I needed to be heard.
I was in the fifth grade in 1984, when missing children—almost always dead children—stared at me from the milk carton as I ate my breakfast. My school district fingerprinted students on thick notecards with an attached mug shot—just in case. And teaching “stranger danger” was abandoned as a useless strategy when it came to preventing child molestation. Now children feared adults they knew and had trusted. At the same time, I was learning to write poetry.
For a school assignment, I wrote a first person poem in quatrains about a father molesting his daughter and the mom keeping quiet about it. It was fictional, but there was no way for the school authorities to know that without questioning my divorced parents. Then I was questioned, by my father, in a conversation that lasted minutes. He asked only if he made me feel uncomfortable. No, I replied, growing uneasy with what it meant to communicate, both in writing and talking.
The negative attention confused me. I had no idea as I wrote the poem that I was doing anything wrong; and technically, I wasn’t. Unfortunately, being questioned about my poem made me feel that writing about my experiences, my feelings, and my interpretation of events was wrong. Being questioned hurt my Pride. And that wound prevented me from writing again until I was a senior in high school.
In hindsight, it’s easy to see that my fifth-grade poem was a reaction to a loss of innocence and safety in my environment. Even more so, I was responding to the lack of communication from the adults in my world. There weren’t conversations around the table that addressed the upward trend of crimes against children or the fears that arose in me while looking at pictures of dead children over my bowl of Fruit Loops. Years later, as I began writing again, I was more conscious of my need to communicate, my gut-desire to articulate my thoughts on paper. My eighteen-year-old self knew she had the words people wanted, even needed, to hear. And I found Pride in that.
Listen to me. Read my words. Pretty please.
According to Christian ethics, Pride is the deadliest of the seven sins because it lies at the root of all sin. Feeling Envious of another’s accomplishment? Pride wants it to be me and not him. Gluttonous over revision? Pride wants my work to be the best it can be. Wrathful toward the workshop group that red-lined the hell out of my submission? My Pride is hurt. I see Pride as the deadliest sin for two other reasons as well: (1) Pride is all about me. (2) Stealthy Pride, living quietly at the root of other emotions, too often goes unnoticed and unchallenged as it motivates daily decisions and action.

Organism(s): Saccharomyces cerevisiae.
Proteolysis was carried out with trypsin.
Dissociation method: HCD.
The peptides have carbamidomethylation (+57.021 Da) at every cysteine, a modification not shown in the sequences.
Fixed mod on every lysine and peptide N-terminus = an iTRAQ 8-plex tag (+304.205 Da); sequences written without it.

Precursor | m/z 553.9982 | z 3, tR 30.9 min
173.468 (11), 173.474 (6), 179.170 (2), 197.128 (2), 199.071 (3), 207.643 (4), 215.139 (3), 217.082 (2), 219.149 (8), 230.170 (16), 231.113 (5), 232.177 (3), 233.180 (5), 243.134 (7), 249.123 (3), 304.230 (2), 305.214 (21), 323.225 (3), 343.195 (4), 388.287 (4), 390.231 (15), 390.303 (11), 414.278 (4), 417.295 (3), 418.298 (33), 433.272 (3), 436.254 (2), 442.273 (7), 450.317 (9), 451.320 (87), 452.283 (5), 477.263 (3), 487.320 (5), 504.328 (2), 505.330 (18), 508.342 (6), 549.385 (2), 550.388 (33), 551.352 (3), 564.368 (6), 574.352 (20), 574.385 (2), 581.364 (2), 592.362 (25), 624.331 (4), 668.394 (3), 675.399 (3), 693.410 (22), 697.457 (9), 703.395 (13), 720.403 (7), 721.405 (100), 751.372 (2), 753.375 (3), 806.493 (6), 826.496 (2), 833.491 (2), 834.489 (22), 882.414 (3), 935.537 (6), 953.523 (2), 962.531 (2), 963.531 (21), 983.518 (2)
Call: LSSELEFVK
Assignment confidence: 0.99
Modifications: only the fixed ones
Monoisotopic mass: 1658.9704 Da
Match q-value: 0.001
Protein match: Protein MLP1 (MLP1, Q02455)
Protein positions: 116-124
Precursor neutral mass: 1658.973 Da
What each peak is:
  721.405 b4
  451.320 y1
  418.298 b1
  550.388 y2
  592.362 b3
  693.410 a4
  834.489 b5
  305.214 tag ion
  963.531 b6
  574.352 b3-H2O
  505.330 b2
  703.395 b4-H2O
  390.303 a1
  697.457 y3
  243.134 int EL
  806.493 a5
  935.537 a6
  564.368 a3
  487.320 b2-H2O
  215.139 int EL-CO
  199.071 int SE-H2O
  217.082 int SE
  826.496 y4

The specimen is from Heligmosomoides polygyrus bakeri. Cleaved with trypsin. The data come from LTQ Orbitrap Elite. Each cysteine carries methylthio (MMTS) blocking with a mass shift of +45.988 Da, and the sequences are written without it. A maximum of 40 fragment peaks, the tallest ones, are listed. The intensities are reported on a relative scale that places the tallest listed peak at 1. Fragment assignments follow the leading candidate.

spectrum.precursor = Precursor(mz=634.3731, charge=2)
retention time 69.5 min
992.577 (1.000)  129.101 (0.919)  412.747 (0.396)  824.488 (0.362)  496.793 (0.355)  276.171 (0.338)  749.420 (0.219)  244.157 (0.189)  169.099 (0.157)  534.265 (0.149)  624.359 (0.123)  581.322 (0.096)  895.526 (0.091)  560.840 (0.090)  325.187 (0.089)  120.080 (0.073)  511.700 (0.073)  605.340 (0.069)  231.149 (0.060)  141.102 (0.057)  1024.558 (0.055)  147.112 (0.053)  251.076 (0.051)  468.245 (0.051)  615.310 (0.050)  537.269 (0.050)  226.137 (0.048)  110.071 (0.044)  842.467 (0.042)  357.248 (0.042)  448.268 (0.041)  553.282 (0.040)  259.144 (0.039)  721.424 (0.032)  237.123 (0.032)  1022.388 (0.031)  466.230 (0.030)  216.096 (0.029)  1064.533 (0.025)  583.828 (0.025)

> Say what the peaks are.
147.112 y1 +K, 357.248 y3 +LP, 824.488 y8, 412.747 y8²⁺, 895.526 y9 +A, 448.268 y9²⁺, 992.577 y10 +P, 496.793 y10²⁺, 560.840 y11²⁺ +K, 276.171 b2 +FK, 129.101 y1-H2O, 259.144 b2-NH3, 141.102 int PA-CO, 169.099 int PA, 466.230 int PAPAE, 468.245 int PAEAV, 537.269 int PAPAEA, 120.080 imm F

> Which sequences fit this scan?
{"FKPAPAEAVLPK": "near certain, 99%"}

Pride is also the most confusing sin. We are warned to resist it, yet we can use the word Pride to describe a natural and healthy self-confidence, satisfaction with our choices and actions. I’m Proud to have finished both undergraduate and graduate school while working full-time and raising a child. I’m Proud to be a member of a group of talented writers. I’m Proud when I know I’ve put everything I have into a piece of writing, and I’m Proud when someone praises me for that. Aristotle thought Pride not a sin, but a virtue. “Pride,” he says, “seems even from its name to be concerned with great things.”
George Orwell in, “Why I Write,” designates “Sheer egoism” as the number one motivation for writers. “Desire to seem clever, to be talked about, to be remembered after death, to get your own back on the grown-ups who snubbed you in childhood, etc., etc. It is humbug to pretend this is not a motive, and a strong one.” I think another word for this “sheer egoism” is “Pride.” When asked about this deadliest of the sins, Adam Arvidson doesn’t pretend: “My desire for name recognition is utterly prideful. This is actually what I feel worst about, this self-centeredness. I want people to know me and listen to me.” Jason Mott doesn’t pretend, either: “Every writer wants their work to be loved. I’m no exception. Do opinions of my writing matter? Certainly.”
The difficulty of managing Pride in the writing life comes from the need to nurture the self-confidence that Aristotle seems to be talking about, without allowing it to blossom into the kind of Pride the Christian ethicists condemn—Pride-as-arrogance. Self-confidence is motivating and healthy. I believe in myself enough to sit alone and write with zero exterior instant gratification; no one is giving me a pat on the back for making my writing quota for the day. I have to believe that my voice is worth forging through the hundreds of rejection slips. Jennifer Lunden agrees:
I believe pride is a good and necessary thing. How else could we writers survive the pummeling of rejection after rejection (for me, sixteen rejections so far this year alone, many of those for a piece I happen to think is brilliant) and keep going back for more? I do it because I am proud of my work. I know it is good. If I didn’t have that, I would be a wilting flower.
But what price does a writer pay when Pride grows into arrogance? Pride-as-arrogance leads me to believe that I am better than you; better at writing, at cooking, at telling jokes. Remember my co-author, Suzanne’s, encounter with her writing idol, Jamie? Most likely Jamie doesn’t remember an interaction that crushed the spirit of an aspiring writer; Jamie was too wrapped up in herself, too bothered to smile and say thank you for the compliments. Suzanne’s Wrath was fueled by Jamie’s Pride-as-arrogance. And for a while, that Wrath extinguished Suzanne’s Pride-as-self-confidence, her self-respect as a writer, silencing her voice.